Oregon and Portland-metro Legal Assistance Resources: April 2014 Update

We have updated our Oregon and Portland-metro Legal Assistance Resources guide.

We have expanded its reach beyond the Portland-metro area so new resources may be added – and you are welcome to suggest additions.

Link to the PDF or link to it from our What’s New webpage.

Drafting Your Own Will? A Cautionary Tale

Online ABA Journal article: “Estate dispute caused by ‘E-Z Legal Form’ is a ‘cautionary tale,’ says justice,” by Debra Cassens Weiss.

Ann Aldrich used an “E-Z Legal Form” when she made out her will in 2004, a decision that proved to be a good choice for two nieces who cited the document’s lack of a residuary clause.

In a decision issued last week, the Florida Supreme Court ruled for the nieces, though they weren’t mentioned in the will. The court said money acquired by Aldrich after the will was made out should be distributed under the laws of intestacy, which govern distribution of property for those who die without a will. The reason: The E-Z form did not have a residuary clause providing for the disposition of property not listed in the document….” [Link to full article.]

Happy April’s Fools Day: Lawyers Clients, Fools? One and the Same?

He who is always his own counseller will often have a fool for his client.” [Source: Shapiro, "The Oxford Dictionary of American Legal Quotations," citing Port Folio (Philadelphia, Aug. 1809, at 132.]

Not a day goes by when I don’t:

1) Read about someone who made a BIG mistake thinking s/he knew everything about drafting contracts, wills, and other legal documents.

2) Talk to a lawyer who is getting paid BIG bucks to fix the mistakes made by that “someone” in #1.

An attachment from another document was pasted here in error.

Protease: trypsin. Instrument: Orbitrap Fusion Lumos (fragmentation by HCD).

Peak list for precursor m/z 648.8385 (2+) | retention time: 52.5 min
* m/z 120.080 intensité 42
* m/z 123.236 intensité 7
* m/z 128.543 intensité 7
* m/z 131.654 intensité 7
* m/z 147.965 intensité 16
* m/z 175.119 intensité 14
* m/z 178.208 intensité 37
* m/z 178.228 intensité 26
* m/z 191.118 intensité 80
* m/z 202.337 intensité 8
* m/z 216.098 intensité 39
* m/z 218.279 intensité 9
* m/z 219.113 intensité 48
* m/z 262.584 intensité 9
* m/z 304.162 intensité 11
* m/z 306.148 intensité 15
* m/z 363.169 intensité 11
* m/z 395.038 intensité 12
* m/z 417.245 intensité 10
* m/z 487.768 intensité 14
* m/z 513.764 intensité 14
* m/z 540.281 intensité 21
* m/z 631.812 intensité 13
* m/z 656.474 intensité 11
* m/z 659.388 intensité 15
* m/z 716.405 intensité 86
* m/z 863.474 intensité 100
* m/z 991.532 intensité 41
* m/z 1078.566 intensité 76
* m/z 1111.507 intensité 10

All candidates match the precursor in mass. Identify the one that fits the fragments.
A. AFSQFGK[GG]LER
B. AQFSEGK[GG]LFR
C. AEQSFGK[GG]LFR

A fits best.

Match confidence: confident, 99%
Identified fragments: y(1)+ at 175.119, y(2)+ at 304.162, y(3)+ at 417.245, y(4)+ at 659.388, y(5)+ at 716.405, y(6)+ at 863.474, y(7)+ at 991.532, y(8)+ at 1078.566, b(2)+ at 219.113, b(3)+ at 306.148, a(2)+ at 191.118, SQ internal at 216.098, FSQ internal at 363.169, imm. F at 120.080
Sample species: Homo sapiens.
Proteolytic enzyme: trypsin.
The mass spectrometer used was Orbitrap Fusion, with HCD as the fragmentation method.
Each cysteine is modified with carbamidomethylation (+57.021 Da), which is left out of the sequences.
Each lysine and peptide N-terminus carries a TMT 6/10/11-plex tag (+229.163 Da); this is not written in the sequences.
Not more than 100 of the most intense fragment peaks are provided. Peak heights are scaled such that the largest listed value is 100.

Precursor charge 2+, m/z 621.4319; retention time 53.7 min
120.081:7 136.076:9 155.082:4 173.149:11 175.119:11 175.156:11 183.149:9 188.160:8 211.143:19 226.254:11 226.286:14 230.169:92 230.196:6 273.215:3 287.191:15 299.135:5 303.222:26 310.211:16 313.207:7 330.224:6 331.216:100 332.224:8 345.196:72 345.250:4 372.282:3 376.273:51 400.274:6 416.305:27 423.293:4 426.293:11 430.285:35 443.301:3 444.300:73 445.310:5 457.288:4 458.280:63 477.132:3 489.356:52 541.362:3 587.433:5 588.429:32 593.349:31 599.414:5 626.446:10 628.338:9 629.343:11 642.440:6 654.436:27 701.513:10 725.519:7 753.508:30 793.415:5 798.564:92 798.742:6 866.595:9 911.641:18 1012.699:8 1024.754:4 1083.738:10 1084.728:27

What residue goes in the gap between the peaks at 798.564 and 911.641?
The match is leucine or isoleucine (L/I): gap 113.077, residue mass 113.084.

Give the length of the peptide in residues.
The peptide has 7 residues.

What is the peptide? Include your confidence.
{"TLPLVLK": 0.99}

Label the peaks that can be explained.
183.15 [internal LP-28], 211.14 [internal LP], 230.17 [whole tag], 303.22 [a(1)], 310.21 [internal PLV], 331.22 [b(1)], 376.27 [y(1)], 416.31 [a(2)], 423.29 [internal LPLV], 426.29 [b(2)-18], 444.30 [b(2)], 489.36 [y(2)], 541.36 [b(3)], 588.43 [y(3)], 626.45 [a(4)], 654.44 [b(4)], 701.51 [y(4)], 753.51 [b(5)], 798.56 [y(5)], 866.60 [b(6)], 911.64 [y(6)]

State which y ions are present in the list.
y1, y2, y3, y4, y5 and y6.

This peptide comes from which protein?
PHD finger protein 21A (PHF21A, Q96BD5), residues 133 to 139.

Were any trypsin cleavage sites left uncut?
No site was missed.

You can (or may be able to) represent yourself, but you have to do the work if you want to be more than The Fool. See, for example, this blog post about self-representation generally, landlord-tenant law specifically.

Project SCRUB (Expunging criminal records in Washington County, Oregon)

The Oregon Law Center is a legal aid based program that provides free services to low-income people throughout the state. Project SCRUB provides low-income Washington County residents with legal and financial assistance to expunge their criminal records, helping to remove the barriers that can prevent them from finding jobs and housing. The volunteer pro bono attorney will assist with filling out legal documents and advising clients on the expungement process.

Contact the: Oregon Law Center, (503) 640-4115

(Note: This project has grant funding through June 2014, which may or not be renewed.)

Access to Justice: The Center, the Conference, the Index, the Blog

The Center: National Center for Access to Justice

The Conference: Equal Justice Conference (Portland, Oregon, April 30-May 3, 2014) (there is a Self-Represented Litigation Network Educational Program on Wednesday, April 30 (8:30am-5:30pm).)

The Index: Justice Index

The BlogAccess to Justice Blog (Richard Zorza’s extraordinary compilation of A2J resources and news. And read the Kennedy-Katzenbach statement from 50 years ago on access to justice)

There’s more: See what many states are doing on the A2J front (and I’ll be adding great information about the Michigan Legal Help program to this list).